Fiction

Lacan does not use the term "fiction" in the sense of 'a falsehood', but in the sense of a scientific construct.[12]

Thus Lacan's term "fiction" corresponds to Freud's term Konvention, convention,[13] and has more in common with truth than falsehood.

Indeed, Lacan states that truth is structured like a fiction.[14]

The Real

The opposition which Lacan draws between truth and the real dates back to his pre-war writings,[15] and is taken up at various points;

"We are used to the real. The truth we repress."[16]

However, Lacan also points out that truth is similar to the real; it is impossible to articulate the whole truth, and "[p]recisely because of this impossibility, truth aspires to the real."[17]

See Also

References

  1. Lacan, Jacques. Écrits. Paris: Seuil, 1966. p.144
  2. Lacan, Jacques. The Seminar. Book VII. The Ethics of Psychoanalysis, 1959-60. Trans. Dennis Porter. London: Routledge, 1992. p.217
  3. Lacan, Jacques. Le Séminaire. Livre XVII. L'envers de la psychanalyse, 19669-70. Ed. Jacques-Alain Miller. Paris: Seuil, 1991. p.122
  4. Lacan, Jacques. The Seminar. Book VII. The Ethics of Psychoanalysis, 1959-60. Trans. Dennis Porter. London: Routledge, 1992. p.24
  5. Lacan, Jacques. Écrits: A Selection. Trans. Alan Sheridan. London: Tavistock Publications, 1977. p.172
  6. Lacan, Jacques. The Seminar. Book I. Freud's Papers on Technique, 1953-54. Trans. John Forrester. New York: Nortion; Cambridge: Cambridge University Press, 1988. p.228
  7. Lacan, Jacques. Écrits. Paris: Seuil, 1966. p.79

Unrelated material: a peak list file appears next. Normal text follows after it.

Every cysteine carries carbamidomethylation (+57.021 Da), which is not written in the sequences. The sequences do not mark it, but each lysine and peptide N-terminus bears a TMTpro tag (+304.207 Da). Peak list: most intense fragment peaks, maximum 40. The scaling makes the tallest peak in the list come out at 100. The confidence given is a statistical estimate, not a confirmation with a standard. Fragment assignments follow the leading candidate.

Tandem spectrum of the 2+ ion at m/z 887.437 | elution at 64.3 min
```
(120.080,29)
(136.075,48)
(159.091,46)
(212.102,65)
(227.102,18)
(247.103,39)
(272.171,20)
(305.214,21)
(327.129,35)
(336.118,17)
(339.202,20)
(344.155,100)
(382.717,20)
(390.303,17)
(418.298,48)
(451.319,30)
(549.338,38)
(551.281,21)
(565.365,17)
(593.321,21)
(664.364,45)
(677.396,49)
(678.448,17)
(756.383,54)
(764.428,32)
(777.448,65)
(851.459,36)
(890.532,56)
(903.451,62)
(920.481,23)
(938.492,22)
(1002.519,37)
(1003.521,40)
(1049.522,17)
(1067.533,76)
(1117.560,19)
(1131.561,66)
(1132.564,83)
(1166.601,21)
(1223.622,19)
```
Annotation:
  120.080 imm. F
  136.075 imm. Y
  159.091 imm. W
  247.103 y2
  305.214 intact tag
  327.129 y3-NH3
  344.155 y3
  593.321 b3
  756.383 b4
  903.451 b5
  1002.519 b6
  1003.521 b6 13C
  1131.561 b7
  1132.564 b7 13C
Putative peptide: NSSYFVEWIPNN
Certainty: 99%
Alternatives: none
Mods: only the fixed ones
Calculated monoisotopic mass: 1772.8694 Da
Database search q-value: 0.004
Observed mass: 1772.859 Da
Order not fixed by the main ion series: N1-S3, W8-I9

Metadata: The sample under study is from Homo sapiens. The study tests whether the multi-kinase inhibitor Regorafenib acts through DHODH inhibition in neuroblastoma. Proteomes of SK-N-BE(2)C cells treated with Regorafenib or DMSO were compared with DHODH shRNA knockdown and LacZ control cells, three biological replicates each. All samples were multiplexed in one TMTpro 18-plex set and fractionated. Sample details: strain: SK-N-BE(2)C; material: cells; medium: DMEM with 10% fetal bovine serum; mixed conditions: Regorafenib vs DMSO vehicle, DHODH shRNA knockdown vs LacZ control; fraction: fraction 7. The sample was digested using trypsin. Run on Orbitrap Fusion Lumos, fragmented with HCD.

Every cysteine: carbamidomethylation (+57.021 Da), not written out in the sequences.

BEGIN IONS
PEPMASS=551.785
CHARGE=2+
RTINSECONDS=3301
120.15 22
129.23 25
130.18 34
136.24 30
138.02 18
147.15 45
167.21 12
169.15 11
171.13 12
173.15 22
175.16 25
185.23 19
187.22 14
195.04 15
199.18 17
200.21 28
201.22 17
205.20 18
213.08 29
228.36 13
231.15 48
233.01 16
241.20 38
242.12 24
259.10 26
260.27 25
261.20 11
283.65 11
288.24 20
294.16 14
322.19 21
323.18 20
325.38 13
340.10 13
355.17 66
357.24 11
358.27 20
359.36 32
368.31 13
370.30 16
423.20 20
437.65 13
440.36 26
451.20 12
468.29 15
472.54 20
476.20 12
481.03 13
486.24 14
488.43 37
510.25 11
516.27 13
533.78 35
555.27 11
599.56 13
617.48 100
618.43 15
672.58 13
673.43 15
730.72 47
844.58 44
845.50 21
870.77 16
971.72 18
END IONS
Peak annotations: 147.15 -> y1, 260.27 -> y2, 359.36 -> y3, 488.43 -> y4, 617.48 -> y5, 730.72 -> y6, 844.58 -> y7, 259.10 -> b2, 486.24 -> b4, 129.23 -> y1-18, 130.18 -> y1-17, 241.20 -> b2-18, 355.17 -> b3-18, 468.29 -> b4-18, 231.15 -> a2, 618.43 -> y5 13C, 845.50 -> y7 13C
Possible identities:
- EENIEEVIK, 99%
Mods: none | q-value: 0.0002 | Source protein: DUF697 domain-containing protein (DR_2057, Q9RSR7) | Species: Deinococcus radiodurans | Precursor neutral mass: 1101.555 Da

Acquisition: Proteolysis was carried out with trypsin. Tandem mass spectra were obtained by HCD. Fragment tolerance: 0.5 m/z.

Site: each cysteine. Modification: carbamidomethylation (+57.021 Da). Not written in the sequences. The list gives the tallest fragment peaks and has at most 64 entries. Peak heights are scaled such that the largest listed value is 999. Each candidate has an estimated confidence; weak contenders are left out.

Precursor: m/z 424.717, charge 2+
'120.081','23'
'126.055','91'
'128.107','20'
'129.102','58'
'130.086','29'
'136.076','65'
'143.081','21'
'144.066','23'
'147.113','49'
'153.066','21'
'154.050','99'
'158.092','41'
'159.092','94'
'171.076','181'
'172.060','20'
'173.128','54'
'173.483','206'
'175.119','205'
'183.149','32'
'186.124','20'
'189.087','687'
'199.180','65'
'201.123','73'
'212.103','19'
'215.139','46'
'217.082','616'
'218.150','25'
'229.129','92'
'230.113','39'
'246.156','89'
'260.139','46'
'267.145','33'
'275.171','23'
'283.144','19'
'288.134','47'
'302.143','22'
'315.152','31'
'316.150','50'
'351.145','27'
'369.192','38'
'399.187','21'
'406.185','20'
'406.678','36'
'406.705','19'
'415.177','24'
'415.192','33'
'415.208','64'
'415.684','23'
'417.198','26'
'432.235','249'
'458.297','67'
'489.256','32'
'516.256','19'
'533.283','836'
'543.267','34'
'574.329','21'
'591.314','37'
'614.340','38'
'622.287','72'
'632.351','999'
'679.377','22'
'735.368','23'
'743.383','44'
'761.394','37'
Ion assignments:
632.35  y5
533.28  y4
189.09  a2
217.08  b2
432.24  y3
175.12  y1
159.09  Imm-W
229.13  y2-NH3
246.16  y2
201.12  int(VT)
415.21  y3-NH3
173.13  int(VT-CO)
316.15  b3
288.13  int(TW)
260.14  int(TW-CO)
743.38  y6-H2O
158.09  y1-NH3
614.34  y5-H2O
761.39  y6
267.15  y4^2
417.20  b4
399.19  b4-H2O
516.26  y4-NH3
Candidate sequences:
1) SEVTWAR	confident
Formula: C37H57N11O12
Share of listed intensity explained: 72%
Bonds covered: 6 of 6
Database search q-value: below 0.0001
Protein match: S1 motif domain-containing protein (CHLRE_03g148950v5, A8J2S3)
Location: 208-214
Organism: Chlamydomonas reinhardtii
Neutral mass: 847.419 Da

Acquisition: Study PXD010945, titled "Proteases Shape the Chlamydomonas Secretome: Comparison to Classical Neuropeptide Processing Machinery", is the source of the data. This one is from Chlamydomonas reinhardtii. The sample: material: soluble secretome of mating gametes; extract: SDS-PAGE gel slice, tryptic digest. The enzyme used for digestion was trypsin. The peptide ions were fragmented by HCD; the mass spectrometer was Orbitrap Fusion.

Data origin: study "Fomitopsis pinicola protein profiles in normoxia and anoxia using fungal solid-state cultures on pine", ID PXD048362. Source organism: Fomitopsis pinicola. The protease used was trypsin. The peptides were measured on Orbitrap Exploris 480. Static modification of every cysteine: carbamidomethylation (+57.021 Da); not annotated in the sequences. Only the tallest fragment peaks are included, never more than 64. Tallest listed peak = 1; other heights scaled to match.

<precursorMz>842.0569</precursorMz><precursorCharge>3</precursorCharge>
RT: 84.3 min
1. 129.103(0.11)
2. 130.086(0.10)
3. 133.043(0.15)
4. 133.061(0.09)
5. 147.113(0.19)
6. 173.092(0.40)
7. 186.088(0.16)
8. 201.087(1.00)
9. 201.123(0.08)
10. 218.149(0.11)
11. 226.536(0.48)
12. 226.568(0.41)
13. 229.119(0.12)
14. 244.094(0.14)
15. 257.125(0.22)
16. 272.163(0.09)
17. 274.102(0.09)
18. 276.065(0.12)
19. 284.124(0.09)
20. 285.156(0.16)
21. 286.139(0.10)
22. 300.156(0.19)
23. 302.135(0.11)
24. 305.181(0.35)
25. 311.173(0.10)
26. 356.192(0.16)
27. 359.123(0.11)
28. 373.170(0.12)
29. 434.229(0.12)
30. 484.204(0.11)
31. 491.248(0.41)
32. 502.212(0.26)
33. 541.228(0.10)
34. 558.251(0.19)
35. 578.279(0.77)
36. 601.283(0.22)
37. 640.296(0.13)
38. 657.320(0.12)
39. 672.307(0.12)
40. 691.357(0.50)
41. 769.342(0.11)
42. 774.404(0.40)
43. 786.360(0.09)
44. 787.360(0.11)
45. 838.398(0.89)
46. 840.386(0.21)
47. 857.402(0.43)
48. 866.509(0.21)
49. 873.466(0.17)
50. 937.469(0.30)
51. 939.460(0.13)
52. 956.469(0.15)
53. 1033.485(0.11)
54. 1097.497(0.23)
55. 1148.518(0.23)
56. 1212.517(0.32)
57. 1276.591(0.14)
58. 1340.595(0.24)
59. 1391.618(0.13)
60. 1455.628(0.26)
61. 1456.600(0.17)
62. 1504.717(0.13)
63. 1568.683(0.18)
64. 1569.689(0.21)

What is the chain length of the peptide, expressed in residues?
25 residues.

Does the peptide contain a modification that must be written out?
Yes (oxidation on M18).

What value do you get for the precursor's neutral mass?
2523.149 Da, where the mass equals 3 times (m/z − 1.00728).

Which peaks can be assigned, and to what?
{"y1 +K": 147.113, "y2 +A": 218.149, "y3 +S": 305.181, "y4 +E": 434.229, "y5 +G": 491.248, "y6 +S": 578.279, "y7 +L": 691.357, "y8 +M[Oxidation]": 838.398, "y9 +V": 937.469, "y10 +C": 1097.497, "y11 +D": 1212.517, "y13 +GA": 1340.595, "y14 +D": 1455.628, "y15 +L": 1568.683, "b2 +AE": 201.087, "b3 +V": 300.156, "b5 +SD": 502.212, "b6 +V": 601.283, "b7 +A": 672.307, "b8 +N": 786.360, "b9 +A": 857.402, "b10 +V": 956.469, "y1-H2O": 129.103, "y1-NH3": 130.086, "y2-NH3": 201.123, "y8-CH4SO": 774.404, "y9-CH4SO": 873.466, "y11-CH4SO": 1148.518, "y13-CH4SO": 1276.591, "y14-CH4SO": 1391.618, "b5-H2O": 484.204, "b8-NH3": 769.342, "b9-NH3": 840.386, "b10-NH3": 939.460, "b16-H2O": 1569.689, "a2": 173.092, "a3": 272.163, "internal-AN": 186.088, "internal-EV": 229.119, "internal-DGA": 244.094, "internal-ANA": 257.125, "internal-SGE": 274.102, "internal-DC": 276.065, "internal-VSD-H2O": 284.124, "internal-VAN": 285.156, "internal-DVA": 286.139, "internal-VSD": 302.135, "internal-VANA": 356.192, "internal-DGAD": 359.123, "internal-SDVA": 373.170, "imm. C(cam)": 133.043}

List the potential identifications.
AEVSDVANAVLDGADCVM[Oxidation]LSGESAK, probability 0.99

8. Lacan, Jacques. Écrits. Paris: Seuil, 1966. p.874
  9. Lacan, Jacques. Écrits. Paris: Seuil, 1966. p.153-4
  10. Lacan, Jacques. The Seminar. Book XI. The Four Fundamental Concepts of Psychoanalysis, 1964. Trans. Alan Sheridan. London: Hogarth Press and Institute of Psycho-Analysis, 1977. p.139-40; Lacan, Jacques. Le Séminaire. Livre IV. La relation d'objet, 19566-57. Ed. Jacques-Alain Miller. Paris: Seuil, 1991. p.107-8)
  11. Lacan, Jacques. The Seminar. Book I. Freud's Papers on Technique, 1953-54. Trans. John Forrester. New York: Nortion; Cambridge: Cambridge University Press, 1988. p. 273
  12. Lacan, Jacques. The Seminar. Book VII. The Ethics of Psychoanalysis, 1959-60. Trans. Dennis Porter. London: Routledge, 1992. p.12
  13. Lacan, Jacques. The Seminar. Book XI. The Four Fundamental Concepts of Psychoanalysis, 1964. Trans. Alan Sheridan. London: Hogarth Press and Institute of Psycho-Analysis, 1977. p.163
  14. Lacan, Jacques. Écrits: A Selection. Trans. Alan Sheridan. London: Tavistock Publications, 1977. 306; Lacan, Jacques. Écrits. Paris: Seuil, 1966. 808
  15. Lacan, Jacques. Écrits. Paris: Seuil, 1966. p.75
  16. Lacan, Jacques. Écrits: A Selection. Trans. Alan Sheridan. London: Tavistock Publications, 1977. p.169
  17. Lacan, Jacques. Télévision, Paris: Seuil, 1973. Television: A Challenge to the Psychoanalytic Establishment, ed. Joan Copjec, trans. Denis Hollier, Rosalind Krauss and Annette Michelson, New York: Norton, 1990]. p. 83